For the second time in a week, Israel was under a complete lockdown as authorities sought to prevent people taking part in celebrations for the end of the Passover holiday and the Mimouna festival, fearing gatherings could cause a spike in conronaviris infections.
From Tuesday at 5 p.m. until Thursday at 5 a.m., Israelis will be barred from leaving their hometowns, or in the case of Jerusalem, the neighborhoods in which they live, according to the restrictions.
Some 9,000 police and Border Police will enforce the lockdown and 44 roadblocks will be set up on intercity roads.
The focus of the police effort was expected to begin Wednesday evening for the start of Mimouna, a North African holiday, that normally sees people hosting large gatherings and traveling from home to home.
Bakeries and restaurants will remain closed until Thursday morning at 2 a.m., though supermarkets will be permitted to operate from Wednesday evening and food deliveries are permitted. This was to prevent crowds from gathering after Passover ends to purchase breads and other “unleavened” goods that many traditionally refrain from consuming during the holiday.
Public transportation has been canceled until Thursday at 5 a.m.
The rules do not apply to Arab communities.
Prime Minister Benjamin Netanyahu on Monday night directed Israelis to celebrate the last night of Passover and Mimouna only with those they live with, as was the case for the first night of the holiday last week.
Netanyahu said the government was working on a plan to gradually lift restrictions on economic and educational activities and would decide on steps later this week, while stressing that these would be “slow and responsible.”
“I say to you from here: We’ll go out to a different reality from the one we knew before the global crisis,” he said.
He warned that even if the outbreak is contained, there is no way to prevent the virus from returning until a vaccine is developed.
“Only when a coronavirus vaccine is found will we be able to move on to the world of tomorrow, which will be like the world of yesterday,” he said. “But this is not the situation at the moment; therefore, everything will continue to be managed responsibly in order to protect the most precious thing we have – life itself.”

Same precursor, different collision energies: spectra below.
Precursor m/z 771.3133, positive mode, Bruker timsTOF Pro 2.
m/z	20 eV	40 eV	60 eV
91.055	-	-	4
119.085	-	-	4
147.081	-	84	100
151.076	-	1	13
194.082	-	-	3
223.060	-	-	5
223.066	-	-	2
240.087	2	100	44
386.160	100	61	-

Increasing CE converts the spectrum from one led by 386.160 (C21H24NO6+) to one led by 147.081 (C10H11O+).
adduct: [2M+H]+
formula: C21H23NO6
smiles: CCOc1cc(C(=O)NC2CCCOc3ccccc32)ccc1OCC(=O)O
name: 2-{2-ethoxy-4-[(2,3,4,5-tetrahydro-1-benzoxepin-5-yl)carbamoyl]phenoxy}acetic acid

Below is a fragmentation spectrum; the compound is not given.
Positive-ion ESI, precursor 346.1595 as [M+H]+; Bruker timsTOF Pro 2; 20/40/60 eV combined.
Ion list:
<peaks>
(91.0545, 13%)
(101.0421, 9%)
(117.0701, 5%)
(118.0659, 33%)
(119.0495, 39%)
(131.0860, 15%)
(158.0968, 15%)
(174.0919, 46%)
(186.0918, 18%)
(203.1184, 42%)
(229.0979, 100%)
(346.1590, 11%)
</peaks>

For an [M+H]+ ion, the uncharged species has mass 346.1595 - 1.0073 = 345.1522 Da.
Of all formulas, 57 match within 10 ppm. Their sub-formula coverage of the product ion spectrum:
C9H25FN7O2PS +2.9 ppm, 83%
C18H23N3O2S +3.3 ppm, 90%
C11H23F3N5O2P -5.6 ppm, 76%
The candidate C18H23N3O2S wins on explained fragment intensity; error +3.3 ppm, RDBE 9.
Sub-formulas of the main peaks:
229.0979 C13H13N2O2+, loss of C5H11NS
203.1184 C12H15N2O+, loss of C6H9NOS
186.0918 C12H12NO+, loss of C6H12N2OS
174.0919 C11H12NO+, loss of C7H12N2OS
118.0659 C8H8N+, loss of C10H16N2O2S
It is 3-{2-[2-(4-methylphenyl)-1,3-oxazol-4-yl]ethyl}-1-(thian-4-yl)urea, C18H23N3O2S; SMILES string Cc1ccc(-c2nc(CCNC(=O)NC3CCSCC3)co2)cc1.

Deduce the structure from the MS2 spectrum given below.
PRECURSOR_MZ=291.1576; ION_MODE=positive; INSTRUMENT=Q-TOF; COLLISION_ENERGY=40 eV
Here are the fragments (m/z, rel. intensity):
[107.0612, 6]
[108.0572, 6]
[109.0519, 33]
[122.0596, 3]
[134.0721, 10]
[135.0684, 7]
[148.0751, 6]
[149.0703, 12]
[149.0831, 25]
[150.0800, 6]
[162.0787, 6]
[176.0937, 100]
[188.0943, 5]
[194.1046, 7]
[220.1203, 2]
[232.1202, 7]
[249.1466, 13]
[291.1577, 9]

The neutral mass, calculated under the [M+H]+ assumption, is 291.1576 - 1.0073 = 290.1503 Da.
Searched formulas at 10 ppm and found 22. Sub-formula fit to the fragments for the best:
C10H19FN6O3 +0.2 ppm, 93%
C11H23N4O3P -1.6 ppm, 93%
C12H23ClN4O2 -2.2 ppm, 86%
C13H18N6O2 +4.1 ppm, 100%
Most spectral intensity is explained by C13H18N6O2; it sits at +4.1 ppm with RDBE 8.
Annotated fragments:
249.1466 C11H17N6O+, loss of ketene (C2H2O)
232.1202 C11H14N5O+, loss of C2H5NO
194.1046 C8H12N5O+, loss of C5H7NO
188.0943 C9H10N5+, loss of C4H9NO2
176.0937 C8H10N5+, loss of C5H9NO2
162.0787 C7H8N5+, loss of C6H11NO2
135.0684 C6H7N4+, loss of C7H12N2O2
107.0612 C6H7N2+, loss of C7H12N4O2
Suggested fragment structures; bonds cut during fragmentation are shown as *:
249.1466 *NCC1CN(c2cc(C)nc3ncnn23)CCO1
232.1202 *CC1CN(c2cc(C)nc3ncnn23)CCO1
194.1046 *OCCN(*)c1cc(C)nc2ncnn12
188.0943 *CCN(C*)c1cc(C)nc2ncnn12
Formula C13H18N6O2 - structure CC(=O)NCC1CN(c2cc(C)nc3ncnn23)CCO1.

The new lockdown announced by Netanyahu came after he held consultations with ministers earlier in the day, with the Health Ministry reportedly concerned that the festive atmosphere during the last day of Passover and Mimouna would lead to a slackening of social distancing that has been a central plank in the country’s strategy for curbing the virus spread.
Israel is already under partial lockdown orders requiring all citizens to remain within 100 meters of their homes unless attending essential industries and jobs. Schools, leisure sites and most stores have been shuttered. The public has been ordered to only leave home for essential needs and all public gatherings have been banned. Intercity travel is generally permitted, provided the requirements for travel are met.
However, additional lockdown orders were applied Sunday to several Jerusalem neighborhoods with high coronavirus infection rates, with around 100 checkpoints set up around the capital to prevent travel to and from the restricted zones.
As of Tuesday evening, 119 people have died in Israel of COVID-19, the disease caused by the coronavirus. The Health Ministry updated Israel’s number of confirmed coronavirus cases to 11,868, including 136 people on ventilators.
Header: Israeli police officers wearing protective gloves and masks check papers as they enforce restrictions in an ultra-Orthodox Jewish neighborhood in Jerusalem, during a partial lockdown to curb the spread of coronavirus infection – Menahem Kahana, GettyImages